This amazing project captures the realities of war throughout US history
Spanning from World War 1 to today, the American Folklife Center's Veteran’s History Project is preserving incredible war stories for generations to come.
Today, we regularly hear about war through headlines across our screens. But most of us will never experience the reality of that environment. As a result, a concentrated effort to preserve the experiences of active duty becomes essential to the story of American history. One such initiative, the Veteran’s History Project, is attempting to do just that.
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The Veteran's History Project began in 2000 when President Clinton signed Public Law 106-380 into being after unanimous support from Congress. The project is supported by the AARP and there are now numerous state chapters involved. The project's website indicates that first-hand accounts from the following conflicts are included:
- World War 1, 1914-1918
- World War 2, 1939-1945
- Cold War
- Korean War, 1950-1953
- Vietnam War, 1961-1975
- Grenada – American Invasion, 1983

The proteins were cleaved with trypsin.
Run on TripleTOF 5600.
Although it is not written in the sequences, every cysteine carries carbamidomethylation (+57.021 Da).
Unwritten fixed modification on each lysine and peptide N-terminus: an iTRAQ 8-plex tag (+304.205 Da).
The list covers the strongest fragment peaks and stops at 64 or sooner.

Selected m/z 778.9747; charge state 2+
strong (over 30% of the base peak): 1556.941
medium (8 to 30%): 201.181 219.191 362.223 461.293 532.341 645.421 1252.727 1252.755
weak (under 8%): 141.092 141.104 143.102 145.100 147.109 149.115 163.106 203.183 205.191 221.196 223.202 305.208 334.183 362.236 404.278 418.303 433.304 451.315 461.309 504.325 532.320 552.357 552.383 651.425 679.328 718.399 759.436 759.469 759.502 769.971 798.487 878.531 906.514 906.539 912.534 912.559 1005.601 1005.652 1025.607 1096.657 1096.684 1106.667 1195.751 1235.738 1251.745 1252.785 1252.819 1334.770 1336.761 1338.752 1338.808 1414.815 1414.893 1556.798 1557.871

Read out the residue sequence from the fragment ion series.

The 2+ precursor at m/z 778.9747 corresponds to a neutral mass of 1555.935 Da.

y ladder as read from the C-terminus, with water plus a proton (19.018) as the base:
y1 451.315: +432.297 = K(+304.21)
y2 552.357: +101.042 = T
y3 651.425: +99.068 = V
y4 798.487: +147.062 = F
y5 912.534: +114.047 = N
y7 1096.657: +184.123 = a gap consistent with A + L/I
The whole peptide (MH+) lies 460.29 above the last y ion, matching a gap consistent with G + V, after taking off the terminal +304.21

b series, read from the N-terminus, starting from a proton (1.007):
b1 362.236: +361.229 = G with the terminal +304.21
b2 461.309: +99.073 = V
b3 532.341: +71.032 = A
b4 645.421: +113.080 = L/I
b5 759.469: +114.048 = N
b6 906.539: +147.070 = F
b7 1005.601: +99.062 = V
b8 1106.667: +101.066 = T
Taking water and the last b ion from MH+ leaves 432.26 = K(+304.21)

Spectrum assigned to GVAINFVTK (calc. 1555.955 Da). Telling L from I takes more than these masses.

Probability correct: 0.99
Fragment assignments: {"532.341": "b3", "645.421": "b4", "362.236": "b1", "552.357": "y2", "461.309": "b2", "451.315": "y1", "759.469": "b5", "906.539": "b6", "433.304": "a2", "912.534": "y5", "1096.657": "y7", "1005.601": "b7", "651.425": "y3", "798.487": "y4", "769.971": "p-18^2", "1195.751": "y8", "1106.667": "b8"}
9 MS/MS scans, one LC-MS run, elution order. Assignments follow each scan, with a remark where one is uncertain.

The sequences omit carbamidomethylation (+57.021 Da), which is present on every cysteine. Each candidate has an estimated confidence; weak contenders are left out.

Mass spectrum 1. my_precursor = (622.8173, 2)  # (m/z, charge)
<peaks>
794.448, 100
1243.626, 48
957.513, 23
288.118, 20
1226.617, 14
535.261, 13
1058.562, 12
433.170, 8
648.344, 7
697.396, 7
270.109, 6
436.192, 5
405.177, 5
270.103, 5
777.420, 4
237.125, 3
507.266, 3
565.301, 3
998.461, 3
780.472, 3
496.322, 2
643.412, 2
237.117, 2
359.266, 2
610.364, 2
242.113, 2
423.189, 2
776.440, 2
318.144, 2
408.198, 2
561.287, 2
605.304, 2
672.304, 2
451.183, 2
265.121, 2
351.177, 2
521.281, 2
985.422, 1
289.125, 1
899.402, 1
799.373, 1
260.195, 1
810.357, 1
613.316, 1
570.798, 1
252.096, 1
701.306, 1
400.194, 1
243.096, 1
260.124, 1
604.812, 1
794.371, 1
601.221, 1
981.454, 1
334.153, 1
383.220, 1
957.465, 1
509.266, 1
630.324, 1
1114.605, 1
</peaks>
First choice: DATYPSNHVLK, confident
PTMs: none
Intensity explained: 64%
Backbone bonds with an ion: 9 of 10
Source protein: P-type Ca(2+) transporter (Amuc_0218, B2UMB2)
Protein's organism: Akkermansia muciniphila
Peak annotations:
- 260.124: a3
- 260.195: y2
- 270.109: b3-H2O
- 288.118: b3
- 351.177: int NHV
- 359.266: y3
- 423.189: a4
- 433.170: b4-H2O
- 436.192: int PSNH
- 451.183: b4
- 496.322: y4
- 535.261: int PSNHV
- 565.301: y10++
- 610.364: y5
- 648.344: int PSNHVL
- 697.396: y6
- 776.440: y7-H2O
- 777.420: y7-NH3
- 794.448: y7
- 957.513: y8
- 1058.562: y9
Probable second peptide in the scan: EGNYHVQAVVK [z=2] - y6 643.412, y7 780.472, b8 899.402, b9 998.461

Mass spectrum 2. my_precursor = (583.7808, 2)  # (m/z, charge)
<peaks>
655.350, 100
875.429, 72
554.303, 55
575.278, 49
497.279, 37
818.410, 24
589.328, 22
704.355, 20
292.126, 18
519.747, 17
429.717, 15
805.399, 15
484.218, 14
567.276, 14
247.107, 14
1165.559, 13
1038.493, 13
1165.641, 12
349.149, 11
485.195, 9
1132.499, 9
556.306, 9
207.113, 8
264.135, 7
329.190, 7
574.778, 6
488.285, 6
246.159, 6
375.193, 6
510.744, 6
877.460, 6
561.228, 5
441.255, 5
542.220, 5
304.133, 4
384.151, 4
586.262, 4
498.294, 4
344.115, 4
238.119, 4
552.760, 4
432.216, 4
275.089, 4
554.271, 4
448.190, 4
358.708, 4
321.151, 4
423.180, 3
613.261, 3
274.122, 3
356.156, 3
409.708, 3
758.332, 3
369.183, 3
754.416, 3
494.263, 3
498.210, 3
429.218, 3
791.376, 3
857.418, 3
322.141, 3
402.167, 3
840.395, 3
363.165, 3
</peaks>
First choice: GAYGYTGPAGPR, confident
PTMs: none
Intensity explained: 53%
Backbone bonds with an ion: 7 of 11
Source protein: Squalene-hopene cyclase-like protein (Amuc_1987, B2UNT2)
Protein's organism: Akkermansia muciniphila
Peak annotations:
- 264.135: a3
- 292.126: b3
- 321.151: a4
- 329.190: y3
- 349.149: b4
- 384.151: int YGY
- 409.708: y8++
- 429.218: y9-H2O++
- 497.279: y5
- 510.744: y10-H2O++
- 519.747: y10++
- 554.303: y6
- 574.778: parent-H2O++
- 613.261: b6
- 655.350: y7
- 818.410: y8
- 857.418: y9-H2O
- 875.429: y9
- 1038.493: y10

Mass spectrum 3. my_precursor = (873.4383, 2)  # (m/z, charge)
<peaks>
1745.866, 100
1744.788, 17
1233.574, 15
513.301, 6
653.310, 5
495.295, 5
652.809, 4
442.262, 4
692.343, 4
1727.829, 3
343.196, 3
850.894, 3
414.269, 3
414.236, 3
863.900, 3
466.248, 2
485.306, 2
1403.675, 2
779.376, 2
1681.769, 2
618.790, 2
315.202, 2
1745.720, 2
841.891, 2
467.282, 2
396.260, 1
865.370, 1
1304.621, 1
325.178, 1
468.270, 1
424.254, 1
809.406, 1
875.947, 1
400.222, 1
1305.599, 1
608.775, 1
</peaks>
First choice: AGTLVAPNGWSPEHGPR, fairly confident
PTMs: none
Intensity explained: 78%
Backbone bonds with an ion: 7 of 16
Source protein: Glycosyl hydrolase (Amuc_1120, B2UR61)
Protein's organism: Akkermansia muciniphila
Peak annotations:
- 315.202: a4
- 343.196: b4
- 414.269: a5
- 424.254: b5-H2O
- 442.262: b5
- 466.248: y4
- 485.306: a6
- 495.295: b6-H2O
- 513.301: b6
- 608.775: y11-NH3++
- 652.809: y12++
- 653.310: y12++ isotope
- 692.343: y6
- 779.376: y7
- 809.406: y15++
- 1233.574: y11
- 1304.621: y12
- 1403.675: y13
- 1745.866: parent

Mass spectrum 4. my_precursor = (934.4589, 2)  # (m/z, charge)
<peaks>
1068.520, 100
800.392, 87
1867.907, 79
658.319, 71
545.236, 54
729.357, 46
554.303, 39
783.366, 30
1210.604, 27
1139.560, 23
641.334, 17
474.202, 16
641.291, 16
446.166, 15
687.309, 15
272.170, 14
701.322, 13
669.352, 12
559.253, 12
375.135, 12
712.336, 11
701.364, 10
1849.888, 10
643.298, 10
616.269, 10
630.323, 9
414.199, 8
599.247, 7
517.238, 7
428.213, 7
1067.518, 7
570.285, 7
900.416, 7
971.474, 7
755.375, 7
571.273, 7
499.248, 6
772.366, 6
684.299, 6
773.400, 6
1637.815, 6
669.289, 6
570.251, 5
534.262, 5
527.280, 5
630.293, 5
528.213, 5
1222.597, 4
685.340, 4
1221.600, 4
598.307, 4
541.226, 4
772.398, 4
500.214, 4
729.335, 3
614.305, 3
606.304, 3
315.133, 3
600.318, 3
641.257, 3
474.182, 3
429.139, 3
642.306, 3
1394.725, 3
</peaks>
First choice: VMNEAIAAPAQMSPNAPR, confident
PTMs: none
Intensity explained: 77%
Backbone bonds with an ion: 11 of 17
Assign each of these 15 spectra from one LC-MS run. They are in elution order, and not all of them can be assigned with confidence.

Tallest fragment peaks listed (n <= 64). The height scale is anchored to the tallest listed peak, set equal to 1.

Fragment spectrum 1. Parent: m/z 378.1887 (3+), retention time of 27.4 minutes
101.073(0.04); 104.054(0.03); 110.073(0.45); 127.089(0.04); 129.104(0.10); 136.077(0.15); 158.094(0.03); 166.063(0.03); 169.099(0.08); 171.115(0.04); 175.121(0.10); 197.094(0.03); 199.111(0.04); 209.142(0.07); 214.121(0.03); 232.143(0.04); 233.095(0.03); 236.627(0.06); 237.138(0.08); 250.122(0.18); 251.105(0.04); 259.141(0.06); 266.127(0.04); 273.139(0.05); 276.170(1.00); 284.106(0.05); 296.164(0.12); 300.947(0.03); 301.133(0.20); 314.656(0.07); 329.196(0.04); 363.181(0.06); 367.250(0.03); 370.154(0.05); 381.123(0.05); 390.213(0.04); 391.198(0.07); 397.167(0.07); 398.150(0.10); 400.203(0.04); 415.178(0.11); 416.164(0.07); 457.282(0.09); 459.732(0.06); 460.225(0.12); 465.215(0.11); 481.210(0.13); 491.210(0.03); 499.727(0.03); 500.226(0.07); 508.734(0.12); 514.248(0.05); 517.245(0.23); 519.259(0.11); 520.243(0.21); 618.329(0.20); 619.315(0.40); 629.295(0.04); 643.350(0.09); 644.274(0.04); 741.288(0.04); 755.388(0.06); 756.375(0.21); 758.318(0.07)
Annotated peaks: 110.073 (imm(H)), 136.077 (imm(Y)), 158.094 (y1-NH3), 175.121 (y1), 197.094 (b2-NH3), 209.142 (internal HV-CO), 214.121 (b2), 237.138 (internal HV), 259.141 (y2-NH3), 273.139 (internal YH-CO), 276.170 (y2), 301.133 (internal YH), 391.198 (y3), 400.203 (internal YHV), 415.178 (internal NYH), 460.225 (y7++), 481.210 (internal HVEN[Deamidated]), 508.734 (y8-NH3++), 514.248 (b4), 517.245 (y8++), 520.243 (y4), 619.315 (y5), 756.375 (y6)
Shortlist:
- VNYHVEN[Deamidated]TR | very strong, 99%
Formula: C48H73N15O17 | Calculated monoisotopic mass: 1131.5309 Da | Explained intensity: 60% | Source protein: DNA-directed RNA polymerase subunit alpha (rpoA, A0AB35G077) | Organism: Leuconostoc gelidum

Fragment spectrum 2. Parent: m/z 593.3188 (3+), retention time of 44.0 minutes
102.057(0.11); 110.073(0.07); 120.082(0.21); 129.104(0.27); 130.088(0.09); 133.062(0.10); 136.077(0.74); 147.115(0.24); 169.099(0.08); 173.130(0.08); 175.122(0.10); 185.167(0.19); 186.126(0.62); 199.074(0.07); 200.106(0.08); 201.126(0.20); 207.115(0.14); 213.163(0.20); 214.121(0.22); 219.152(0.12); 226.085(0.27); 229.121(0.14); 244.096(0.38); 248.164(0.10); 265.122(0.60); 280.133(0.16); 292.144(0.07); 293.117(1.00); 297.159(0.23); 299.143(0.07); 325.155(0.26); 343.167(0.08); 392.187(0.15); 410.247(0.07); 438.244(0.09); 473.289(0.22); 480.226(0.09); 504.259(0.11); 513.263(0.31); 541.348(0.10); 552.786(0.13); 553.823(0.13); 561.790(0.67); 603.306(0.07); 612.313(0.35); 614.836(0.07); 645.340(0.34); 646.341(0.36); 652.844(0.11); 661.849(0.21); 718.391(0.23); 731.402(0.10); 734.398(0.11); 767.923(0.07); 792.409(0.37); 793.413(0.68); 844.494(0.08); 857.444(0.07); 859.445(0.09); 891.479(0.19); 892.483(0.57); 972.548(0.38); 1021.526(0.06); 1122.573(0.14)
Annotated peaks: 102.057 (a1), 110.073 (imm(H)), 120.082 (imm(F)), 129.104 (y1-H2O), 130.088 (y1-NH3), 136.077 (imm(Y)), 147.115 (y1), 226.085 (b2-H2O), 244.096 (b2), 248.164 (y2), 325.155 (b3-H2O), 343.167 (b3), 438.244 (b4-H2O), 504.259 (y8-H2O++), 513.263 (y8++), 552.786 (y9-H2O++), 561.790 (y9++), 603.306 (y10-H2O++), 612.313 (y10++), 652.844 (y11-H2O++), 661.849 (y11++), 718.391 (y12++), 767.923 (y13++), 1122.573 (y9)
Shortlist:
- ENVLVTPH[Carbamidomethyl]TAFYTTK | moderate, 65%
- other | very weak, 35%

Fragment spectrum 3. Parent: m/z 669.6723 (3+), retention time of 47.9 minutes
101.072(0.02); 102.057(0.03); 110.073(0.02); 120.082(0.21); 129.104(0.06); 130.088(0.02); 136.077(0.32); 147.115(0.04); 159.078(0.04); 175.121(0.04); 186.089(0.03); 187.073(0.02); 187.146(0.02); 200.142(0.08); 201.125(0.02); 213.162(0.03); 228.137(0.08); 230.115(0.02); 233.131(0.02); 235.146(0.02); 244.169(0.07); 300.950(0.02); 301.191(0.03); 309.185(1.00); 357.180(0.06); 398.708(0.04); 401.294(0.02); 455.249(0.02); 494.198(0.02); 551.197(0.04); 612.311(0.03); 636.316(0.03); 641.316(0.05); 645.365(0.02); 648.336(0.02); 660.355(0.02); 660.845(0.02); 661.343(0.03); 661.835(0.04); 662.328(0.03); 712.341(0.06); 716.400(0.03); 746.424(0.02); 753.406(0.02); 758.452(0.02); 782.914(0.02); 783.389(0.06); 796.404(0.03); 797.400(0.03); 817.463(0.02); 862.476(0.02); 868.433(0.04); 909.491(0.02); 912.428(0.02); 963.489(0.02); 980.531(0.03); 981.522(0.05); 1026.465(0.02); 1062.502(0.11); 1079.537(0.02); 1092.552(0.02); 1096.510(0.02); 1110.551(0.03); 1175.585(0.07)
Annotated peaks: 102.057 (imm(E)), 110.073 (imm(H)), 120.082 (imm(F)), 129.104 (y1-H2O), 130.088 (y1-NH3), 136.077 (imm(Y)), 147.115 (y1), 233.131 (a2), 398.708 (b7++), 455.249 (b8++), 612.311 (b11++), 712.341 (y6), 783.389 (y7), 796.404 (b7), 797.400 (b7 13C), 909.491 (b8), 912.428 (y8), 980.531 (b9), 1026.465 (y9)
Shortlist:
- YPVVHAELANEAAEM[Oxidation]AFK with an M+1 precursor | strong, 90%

- Panama – American Invasion, 1989
- Operation Restore Hope, 1992-1993
- Persian Gulf War, 1991
- United Nations Operation in Somalia
- Haiti – American Intervention, 1994-1995
- Operation Allied Force, 1999
- Peacekeeping forces in Bosnia and Hercegovina
- Operation Joint Guardian, 1999-
- War on Terrorism, 2001-2009
- Afghan War, 2001
- Iraq War, 2003-2011
At Findmypast, we've made the index to this incredible project available for family history enthusiasts to explore.
One Veteran's story
Just one of the incredible stories you'll find is that of Charles Daniel Turner, who served in both World Wars. He enlisted in the Navy in 1916 and acted as an Electrician, First Class. During this time, he maintained a diary while aboard UB-88, a German submarine that was surrendered at the end of the war.
As part of the Ex-German Submarine Expeditionary Force, he detailed provisions, rations, menus, and photographed the engine room, diving control station, and his shipmates.
When it arrived in New York, the vessel and the other four boats in the unit attracted tourists, reporters, photographers, and of course, technicians from the Navy, submarine builders, and equipment suppliers. The sub was eventually destroyed off the coast of California on March 1, 1921.
Charles' diary and his interview with his daughter have been digitized and are available on the Veteran's History Project website. He was discharged from the Navy in June 1920.
In August 1942, Turner was discharged again, but this time from the Enlisted Reserve Corps of the Army of the United States at the age of 55 years. He received the World War 2 Victory Medal in January 1948, at the conclusion of the war.
Memories like these are invaluable, not just to genealogists, but to our global culture. This amazing project remains active and Veterans and their families are encouraged to participate. Do you have a story to share? Find out more here.